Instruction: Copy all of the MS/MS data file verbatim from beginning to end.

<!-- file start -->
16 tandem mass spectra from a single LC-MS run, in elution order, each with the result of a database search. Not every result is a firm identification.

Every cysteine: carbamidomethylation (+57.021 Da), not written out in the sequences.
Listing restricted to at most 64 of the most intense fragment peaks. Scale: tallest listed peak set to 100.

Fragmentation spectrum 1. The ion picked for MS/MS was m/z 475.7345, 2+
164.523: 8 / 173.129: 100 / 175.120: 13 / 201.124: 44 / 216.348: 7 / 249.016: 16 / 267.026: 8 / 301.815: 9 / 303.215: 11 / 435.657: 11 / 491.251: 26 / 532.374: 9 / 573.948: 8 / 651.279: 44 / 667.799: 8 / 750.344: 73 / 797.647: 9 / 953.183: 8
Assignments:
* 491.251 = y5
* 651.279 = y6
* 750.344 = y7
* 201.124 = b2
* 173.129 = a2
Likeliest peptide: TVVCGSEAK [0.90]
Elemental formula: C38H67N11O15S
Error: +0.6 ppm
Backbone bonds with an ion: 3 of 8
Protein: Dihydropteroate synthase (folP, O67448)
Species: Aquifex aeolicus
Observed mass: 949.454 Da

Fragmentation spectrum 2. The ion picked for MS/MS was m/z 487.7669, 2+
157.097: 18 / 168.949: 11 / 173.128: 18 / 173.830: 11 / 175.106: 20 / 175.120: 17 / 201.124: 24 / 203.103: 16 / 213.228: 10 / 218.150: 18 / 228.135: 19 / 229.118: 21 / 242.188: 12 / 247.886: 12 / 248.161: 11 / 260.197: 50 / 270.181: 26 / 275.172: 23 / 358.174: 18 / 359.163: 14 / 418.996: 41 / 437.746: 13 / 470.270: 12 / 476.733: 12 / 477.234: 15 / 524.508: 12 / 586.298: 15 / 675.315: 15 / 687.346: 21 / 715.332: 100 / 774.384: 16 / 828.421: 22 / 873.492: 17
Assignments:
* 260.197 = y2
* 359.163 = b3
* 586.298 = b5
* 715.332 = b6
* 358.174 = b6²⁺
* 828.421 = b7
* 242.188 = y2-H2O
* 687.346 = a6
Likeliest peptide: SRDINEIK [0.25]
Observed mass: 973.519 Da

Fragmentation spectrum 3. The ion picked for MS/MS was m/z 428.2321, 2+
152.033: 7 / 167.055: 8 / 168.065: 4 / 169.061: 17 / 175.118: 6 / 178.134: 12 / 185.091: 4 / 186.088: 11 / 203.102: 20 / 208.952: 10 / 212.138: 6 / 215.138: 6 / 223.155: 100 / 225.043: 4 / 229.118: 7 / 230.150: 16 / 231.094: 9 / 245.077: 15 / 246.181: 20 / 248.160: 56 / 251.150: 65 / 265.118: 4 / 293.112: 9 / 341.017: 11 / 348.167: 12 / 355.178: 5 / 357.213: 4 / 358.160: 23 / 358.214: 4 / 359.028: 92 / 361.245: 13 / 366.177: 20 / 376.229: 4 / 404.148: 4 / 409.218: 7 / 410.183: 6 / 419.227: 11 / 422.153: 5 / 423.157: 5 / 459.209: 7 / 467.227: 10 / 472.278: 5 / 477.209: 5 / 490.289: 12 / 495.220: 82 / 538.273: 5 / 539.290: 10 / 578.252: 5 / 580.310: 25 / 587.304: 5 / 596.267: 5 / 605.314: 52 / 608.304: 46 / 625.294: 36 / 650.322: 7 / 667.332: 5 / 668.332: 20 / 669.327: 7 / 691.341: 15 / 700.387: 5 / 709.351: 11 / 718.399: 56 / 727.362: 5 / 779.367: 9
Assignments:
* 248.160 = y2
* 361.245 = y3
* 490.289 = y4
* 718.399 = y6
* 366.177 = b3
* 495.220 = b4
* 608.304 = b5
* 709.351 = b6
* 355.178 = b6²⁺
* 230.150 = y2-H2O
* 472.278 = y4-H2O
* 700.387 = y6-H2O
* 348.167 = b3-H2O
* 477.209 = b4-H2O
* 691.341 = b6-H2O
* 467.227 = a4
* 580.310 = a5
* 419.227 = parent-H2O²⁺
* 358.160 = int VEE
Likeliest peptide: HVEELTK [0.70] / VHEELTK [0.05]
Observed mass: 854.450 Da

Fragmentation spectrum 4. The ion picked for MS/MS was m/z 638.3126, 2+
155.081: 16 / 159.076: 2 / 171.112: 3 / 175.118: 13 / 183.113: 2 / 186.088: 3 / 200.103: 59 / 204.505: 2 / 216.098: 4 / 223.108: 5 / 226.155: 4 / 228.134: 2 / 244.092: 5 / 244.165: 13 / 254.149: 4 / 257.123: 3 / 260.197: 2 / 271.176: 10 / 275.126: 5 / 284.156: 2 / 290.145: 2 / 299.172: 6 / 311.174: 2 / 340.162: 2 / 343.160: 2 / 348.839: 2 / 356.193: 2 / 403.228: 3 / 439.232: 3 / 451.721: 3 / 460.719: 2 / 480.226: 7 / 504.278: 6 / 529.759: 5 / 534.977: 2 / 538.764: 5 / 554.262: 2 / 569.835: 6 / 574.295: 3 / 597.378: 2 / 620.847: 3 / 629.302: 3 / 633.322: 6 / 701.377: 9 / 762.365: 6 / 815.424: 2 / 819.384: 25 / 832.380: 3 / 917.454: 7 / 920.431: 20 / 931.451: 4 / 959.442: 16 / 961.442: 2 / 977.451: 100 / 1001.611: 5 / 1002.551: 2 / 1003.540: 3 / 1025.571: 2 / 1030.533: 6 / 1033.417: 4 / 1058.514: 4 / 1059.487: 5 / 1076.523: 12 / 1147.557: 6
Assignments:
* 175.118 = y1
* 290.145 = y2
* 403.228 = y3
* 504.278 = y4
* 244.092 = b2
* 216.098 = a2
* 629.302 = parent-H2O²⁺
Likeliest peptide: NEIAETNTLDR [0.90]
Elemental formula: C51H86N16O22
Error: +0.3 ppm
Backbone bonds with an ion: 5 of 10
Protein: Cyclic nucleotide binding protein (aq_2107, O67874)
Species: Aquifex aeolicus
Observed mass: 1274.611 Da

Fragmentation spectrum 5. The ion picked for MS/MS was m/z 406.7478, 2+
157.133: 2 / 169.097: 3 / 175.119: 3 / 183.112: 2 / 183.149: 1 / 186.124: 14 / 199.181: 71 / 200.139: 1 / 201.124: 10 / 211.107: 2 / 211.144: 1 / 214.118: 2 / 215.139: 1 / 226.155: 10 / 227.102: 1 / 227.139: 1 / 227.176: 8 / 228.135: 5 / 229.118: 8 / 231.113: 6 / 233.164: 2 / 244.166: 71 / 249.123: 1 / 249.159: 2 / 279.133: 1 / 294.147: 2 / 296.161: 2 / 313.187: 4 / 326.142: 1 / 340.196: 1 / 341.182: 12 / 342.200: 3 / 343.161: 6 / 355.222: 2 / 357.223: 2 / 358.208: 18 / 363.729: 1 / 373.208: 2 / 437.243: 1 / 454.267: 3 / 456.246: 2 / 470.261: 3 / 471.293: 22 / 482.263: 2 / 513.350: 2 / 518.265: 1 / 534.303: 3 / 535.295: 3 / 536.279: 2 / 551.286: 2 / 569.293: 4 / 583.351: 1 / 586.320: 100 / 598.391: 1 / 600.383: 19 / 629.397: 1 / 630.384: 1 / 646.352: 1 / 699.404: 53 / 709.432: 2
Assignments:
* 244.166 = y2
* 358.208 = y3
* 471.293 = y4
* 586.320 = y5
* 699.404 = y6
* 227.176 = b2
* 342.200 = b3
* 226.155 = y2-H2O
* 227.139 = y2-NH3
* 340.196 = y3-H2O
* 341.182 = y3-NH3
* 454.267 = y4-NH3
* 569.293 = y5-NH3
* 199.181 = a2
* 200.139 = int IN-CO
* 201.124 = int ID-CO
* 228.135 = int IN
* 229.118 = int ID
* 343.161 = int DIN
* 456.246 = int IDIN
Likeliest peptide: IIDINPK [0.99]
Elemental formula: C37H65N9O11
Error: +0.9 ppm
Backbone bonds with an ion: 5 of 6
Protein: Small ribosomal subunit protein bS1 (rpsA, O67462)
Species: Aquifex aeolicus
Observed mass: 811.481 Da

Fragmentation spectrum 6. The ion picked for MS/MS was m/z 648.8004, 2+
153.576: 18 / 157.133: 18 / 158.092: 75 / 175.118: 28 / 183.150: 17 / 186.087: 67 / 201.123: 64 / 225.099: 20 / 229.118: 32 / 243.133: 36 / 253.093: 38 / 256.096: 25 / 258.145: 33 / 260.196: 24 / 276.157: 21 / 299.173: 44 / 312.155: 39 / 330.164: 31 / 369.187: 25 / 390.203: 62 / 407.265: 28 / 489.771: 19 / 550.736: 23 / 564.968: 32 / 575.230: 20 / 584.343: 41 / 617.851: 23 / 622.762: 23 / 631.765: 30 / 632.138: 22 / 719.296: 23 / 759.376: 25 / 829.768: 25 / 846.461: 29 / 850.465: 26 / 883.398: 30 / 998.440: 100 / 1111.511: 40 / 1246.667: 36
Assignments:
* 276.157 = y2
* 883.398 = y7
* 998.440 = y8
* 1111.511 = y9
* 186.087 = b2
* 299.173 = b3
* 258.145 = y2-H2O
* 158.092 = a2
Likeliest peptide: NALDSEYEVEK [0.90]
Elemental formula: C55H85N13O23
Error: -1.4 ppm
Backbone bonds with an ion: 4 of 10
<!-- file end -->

16 tandem mass spectra from a single LC-MS run, in elution order, each with the result of a database search. Not every result is a firm identification.

Every cysteine: carbamidomethylation (+57.021 Da), not written out in the sequences.
Listing restricted to at most 64 of the most intense fragment peaks. Scale: tallest listed peak set to 100.

Fragmentation spectrum 1. The ion picked for MS/MS was m/z 475.7345, 2+
164.523: 8 / 173.129: 100 / 175.120: 13 / 201.124: 44 / 216.348: 7 / 249.016: 16 / 267.026: 8 / 301.815: 9 / 303.215: 11 / 435.657: 11 / 491.251: 26 / 532.374: 9 / 573.948: 8 / 651.279: 44 / 667.799: 8 / 750.344: 73 / 797.647: 9 / 953.183: 8
Assignments:
* 491.251 = y5
* 651.279 = y6
* 750.344 = y7
* 201.124 = b2
* 173.129 = a2
Likeliest peptide: TVVCGSEAK [0.90]
Elemental formula: C38H67N11O15S
Error: +0.6 ppm
Backbone bonds with an ion: 3 of 8
Protein: Dihydropteroate synthase (folP, O67448)
Species: Aquifex aeolicus
Observed mass: 949.454 Da

Fragmentation spectrum 2. The ion picked for MS/MS was m/z 487.7669, 2+
157.097: 18 / 168.949: 11 / 173.128: 18 / 173.830: 11 / 175.106: 20 / 175.120: 17 / 201.124: 24 / 203.103: 16 / 213.228: 10 / 218.150: 18 / 228.135: 19 / 229.118: 21 / 242.188: 12 / 247.886: 12 / 248.161: 11 / 260.197: 50 / 270.181: 26 / 275.172: 23 / 358.174: 18 / 359.163: 14 / 418.996: 41 / 437.746: 13 / 470.270: 12 / 476.733: 12 / 477.234: 15 / 524.508: 12 / 586.298: 15 / 675.315: 15 / 687.346: 21 / 715.332: 100 / 774.384: 16 / 828.421: 22 / 873.492: 17
Assignments:
* 260.197 = y2
* 359.163 = b3
* 586.298 = b5
* 715.332 = b6
* 358.174 = b6²⁺
* 828.421 = b7
* 242.188 = y2-H2O
* 687.346 = a6
Likeliest peptide: SRDINEIK [0.25]
Observed mass: 973.519 Da

Fragmentation spectrum 3. The ion picked for MS/MS was m/z 428.2321, 2+
152.033: 7 / 167.055: 8 / 168.065: 4 / 169.061: 17 / 175.118: 6 / 178.134: 12 / 185.091: 4 / 186.088: 11 / 203.102: 20 / 208.952: 10 / 212.138: 6 / 215.138: 6 / 223.155: 100 / 225.043: 4 / 229.118: 7 / 230.150: 16 / 231.094: 9 / 245.077: 15 / 246.181: 20 / 248.160: 56 / 251.150: 65 / 265.118: 4 / 293.112: 9 / 341.017: 11 / 348.167: 12 / 355.178: 5 / 357.213: 4 / 358.160: 23 / 358.214: 4 / 359.028: 92 / 361.245: 13 / 366.177: 20 / 376.229: 4 / 404.148: 4 / 409.218: 7 / 410.183: 6 / 419.227: 11 / 422.153: 5 / 423.157: 5 / 459.209: 7 / 467.227: 10 / 472.278: 5 / 477.209: 5 / 490.289: 12 / 495.220: 82 / 538.273: 5 / 539.290: 10 / 578.252: 5 / 580.310: 25 / 587.304: 5 / 596.267: 5 / 605.314: 52 / 608.304: 46 / 625.294: 36 / 650.322: 7 / 667.332: 5 / 668.332: 20 / 669.327: 7 / 691.341: 15 / 700.387: 5 / 709.351: 11 / 718.399: 56 / 727.362: 5 / 779.367: 9
Assignments:
* 248.160 = y2
* 361.245 = y3
* 490.289 = y4
* 718.399 = y6
* 366.177 = b3
* 495.220 = b4
* 608.304 = b5
* 709.351 = b6
* 355.178 = b6²⁺
* 230.150 = y2-H2O
* 472.278 = y4-H2O
* 700.387 = y6-H2O
* 348.167 = b3-H2O
* 477.209 = b4-H2O
* 691.341 = b6-H2O
* 467.227 = a4
* 580.310 = a5
* 419.227 = parent-H2O²⁺
* 358.160 = int VEE
Likeliest peptide: HVEELTK [0.70] / VHEELTK [0.05]
Observed mass: 854.450 Da

Fragmentation spectrum 4. The ion picked for MS/MS was m/z 638.3126, 2+
155.081: 16 / 159.076: 2 / 171.112: 3 / 175.118: 13 / 183.113: 2 / 186.088: 3 / 200.103: 59 / 204.505: 2 / 216.098: 4 / 223.108: 5 / 226.155: 4 / 228.134: 2 / 244.092: 5 / 244.165: 13 / 254.149: 4 / 257.123: 3 / 260.197: 2 / 271.176: 10 / 275.126: 5 / 284.156: 2 / 290.145: 2 / 299.172: 6 / 311.174: 2 / 340.162: 2 / 343.160: 2 / 348.839: 2 / 356.193: 2 / 403.228: 3 / 439.232: 3 / 451.721: 3 / 460.719: 2 / 480.226: 7 / 504.278: 6 / 529.759: 5 / 534.977: 2 / 538.764: 5 / 554.262: 2 / 569.835: 6 / 574.295: 3 / 597.378: 2 / 620.847: 3 / 629.302: 3 / 633.322: 6 / 701.377: 9 / 762.365: 6 / 815.424: 2 / 819.384: 25 / 832.380: 3 / 917.454: 7 / 920.431: 20 / 931.451: 4 / 959.442: 16 / 961.442: 2 / 977.451: 100 / 1001.611: 5 / 1002.551: 2 / 1003.540: 3 / 1025.571: 2 / 1030.533: 6 / 1033.417: 4 / 1058.514: 4 / 1059.487: 5 / 1076.523: 12 / 1147.557: 6
Assignments:
* 175.118 = y1
* 290.145 = y2
* 403.228 = y3
* 504.278 = y4
* 244.092 = b2
* 216.098 = a2
* 629.302 = parent-H2O²⁺
Likeliest peptide: NEIAETNTLDR [0.90]
Elemental formula: C51H86N16O22
Error: +0.3 ppm
Backbone bonds with an ion: 5 of 10
Protein: Cyclic nucleotide binding protein (aq_2107, O67874)
Species: Aquifex aeolicus
Observed mass: 1274.611 Da

Fragmentation spectrum 5. The ion picked for MS/MS was m/z 406.7478, 2+
157.133: 2 / 169.097: 3 / 175.119: 3 / 183.112: 2 / 183.149: 1 / 186.124: 14 / 199.181: 71 / 200.139: 1 / 201.124: 10 / 211.107: 2 / 211.144: 1 / 214.118: 2 / 215.139: 1 / 226.155: 10 / 227.102: 1 / 227.139: 1 / 227.176: 8 / 228.135: 5 / 229.118: 8 / 231.113: 6 / 233.164: 2 / 244.166: 71 / 249.123: 1 / 249.159: 2 / 279.133: 1 / 294.147: 2 / 296.161: 2 / 313.187: 4 / 326.142: 1 / 340.196: 1 / 341.182: 12 / 342.200: 3 / 343.161: 6 / 355.222: 2 / 357.223: 2 / 358.208: 18 / 363.729: 1 / 373.208: 2 / 437.243: 1 / 454.267: 3 / 456.246: 2 / 470.261: 3 / 471.293: 22 / 482.263: 2 / 513.350: 2 / 518.265: 1 / 534.303: 3 / 535.295: 3 / 536.279: 2 / 551.286: 2 / 569.293: 4 / 583.351: 1 / 586.320: 100 / 598.391: 1 / 600.383: 19 / 629.397: 1 / 630.384: 1 / 646.352: 1 / 699.404: 53 / 709.432: 2
Assignments:
* 244.166 = y2
* 358.208 = y3
* 471.293 = y4
* 586.320 = y5
* 699.404 = y6
* 227.176 = b2
* 342.200 = b3
* 226.155 = y2-H2O
* 227.139 = y2-NH3
* 340.196 = y3-H2O
* 341.182 = y3-NH3
* 454.267 = y4-NH3
* 569.293 = y5-NH3
* 199.181 = a2
* 200.139 = int IN-CO
* 201.124 = int ID-CO
* 228.135 = int IN
* 229.118 = int ID
* 343.161 = int DIN
* 456.246 = int IDIN
Likeliest peptide: IIDINPK [0.99]
Elemental formula: C37H65N9O11
Error: +0.9 ppm
Backbone bonds with an ion: 5 of 6
Protein: Small ribosomal subunit protein bS1 (rpsA, O67462)
Species: Aquifex aeolicus
Observed mass: 811.481 Da

Fragmentation spectrum 6. The ion picked for MS/MS was m/z 648.8004, 2+
153.576: 18 / 157.133: 18 / 158.092: 75 / 175.118: 28 / 183.150: 17 / 186.087: 67 / 201.123: 64 / 225.099: 20 / 229.118: 32 / 243.133: 36 / 253.093: 38 / 256.096: 25 / 258.145: 33 / 260.196: 24 / 276.157: 21 / 299.173: 44 / 312.155: 39 / 330.164: 31 / 369.187: 25 / 390.203: 62 / 407.265: 28 / 489.771: 19 / 550.736: 23 / 564.968: 32 / 575.230: 20 / 584.343: 41 / 617.851: 23 / 622.762: 23 / 631.765: 30 / 632.138: 22 / 719.296: 23 / 759.376: 25 / 829.768: 25 / 846.461: 29 / 850.465: 26 / 883.398: 30 / 998.440: 100 / 1111.511: 40 / 1246.667: 36
Assignments:
* 276.157 = y2
* 883.398 = y7
* 998.440 = y8
* 1111.511 = y9
* 186.087 = b2
* 299.173 = b3
* 258.145 = y2-H2O
* 158.092 = a2
Likeliest peptide: NALDSEYEVEK [0.90]
Elemental formula: C55H85N13O23
Error: -1.4 ppm
Backbone bonds with an ion: 4 of 10